Jose Ignacio Escribano reviews Sjowall and Wahloo’s The Locked Room (in both English and Spanish), the eighth in the Martin Beck series.

Lynn Harvey reviews Camilla Lackberg’s The Preacher at Euro Crime, enjoying the contrast between the main character’s loving home life and the convoluted (perhaps too convoluted) troubles of the family embroiled in tragedy. Incidentally, Philip reports in the FriendFeed Crime and Mystery Fiction room that Lackberg is getting involved in a television series and feature films and will be slowing down her book publishing schedule as a result.

Bibliojunkie (who is not looking for a cure) is impressed by Hakan Nesser’s Woman With Birthmark, saying it’s “very well constructed and elegantly told” in a thorough and insightful review.

The Sunday Business Post (Ireland) has a lengthy and interesting interview slash profile of Liza Marklund exploring her motivation as a writer and a politically-involved journalist and documentarian.  And oh, look who wrote the interview – Declan Burke! No wonder it’s so well done.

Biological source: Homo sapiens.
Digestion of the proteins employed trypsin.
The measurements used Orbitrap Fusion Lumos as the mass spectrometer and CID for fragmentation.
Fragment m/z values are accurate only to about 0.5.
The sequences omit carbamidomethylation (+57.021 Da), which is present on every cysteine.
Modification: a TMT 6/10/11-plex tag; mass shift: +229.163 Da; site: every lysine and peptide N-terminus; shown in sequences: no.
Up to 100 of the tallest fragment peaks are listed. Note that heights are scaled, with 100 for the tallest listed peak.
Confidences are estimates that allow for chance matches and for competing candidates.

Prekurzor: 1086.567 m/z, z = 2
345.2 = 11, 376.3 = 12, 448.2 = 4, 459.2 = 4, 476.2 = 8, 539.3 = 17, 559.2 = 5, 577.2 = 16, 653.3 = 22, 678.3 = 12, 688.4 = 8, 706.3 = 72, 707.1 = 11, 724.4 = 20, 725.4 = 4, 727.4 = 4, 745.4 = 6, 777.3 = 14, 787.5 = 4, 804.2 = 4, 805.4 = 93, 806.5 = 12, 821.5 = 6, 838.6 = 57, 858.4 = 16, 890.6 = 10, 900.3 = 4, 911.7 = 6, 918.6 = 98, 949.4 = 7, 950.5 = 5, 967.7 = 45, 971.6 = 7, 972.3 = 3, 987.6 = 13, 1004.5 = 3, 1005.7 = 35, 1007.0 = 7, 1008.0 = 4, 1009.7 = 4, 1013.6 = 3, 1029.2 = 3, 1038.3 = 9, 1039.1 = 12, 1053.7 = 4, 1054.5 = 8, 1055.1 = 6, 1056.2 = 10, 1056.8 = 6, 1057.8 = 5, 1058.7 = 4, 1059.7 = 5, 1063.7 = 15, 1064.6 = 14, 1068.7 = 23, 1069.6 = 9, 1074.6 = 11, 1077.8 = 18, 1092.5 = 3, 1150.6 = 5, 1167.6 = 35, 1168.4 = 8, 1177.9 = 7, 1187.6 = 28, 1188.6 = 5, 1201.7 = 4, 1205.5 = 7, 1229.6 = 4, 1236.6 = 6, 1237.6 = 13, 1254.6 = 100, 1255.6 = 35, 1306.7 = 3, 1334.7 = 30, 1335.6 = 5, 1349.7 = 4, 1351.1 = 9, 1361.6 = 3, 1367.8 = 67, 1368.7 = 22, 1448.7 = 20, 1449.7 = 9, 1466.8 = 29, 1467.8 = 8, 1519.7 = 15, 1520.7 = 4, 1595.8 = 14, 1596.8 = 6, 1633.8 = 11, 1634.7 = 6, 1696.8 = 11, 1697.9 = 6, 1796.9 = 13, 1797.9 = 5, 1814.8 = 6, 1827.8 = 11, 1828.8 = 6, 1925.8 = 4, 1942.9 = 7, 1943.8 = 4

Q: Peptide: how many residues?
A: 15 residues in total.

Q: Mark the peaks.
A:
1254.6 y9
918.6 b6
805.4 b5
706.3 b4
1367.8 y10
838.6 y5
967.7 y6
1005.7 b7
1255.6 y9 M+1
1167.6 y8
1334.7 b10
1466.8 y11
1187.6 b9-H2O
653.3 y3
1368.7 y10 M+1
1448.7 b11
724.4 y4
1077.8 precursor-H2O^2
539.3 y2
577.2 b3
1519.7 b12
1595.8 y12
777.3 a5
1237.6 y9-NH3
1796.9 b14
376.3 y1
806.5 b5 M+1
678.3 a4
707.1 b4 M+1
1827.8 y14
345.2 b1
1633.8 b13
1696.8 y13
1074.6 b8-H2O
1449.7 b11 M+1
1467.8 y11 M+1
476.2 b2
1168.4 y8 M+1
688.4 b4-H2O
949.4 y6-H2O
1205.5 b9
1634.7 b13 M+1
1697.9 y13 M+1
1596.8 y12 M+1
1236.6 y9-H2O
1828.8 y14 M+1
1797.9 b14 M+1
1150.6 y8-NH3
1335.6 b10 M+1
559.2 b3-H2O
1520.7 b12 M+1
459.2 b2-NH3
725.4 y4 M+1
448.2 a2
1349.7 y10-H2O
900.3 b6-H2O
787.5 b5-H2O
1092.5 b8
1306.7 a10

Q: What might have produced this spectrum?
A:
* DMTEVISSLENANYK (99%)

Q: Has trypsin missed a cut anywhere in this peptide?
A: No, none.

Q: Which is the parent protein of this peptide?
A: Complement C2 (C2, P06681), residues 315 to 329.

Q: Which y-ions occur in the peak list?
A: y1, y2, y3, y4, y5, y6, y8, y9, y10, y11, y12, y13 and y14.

at the Finnish line – and more

Glenn Harper reviews Matti Joensuu’s To Steal Her Love at International Noir Fiction, pointing out that the vagaries of translation have really hampered access to this Finnish writer’s work: “of Joensuu’s 10 novels, we have only the ones written at 10-year intervals.” But he looks on the bright side: “However unfortunate it is that we have to wait, and that there are 7 of Joensuu’s novels featuring Helsinki detective Timo Harjunpää still untranslated, we are lucky to now have To Steal Her Love, which succeeds on every level.” It features the p.o.v. of an unusual criminal who sees the colors of tumblers as he pickes locks and animates everything in his environment. “He names everything that is important to him: each of his feet has a name, his flashlight and knife have names, and he gives his own names to the women whose apartments he enters when they are asleep.” He concludes: “This is a book that deserves a wide audience, much wider than Joensuu has up to now received in the English-speaking world.” I’m sold.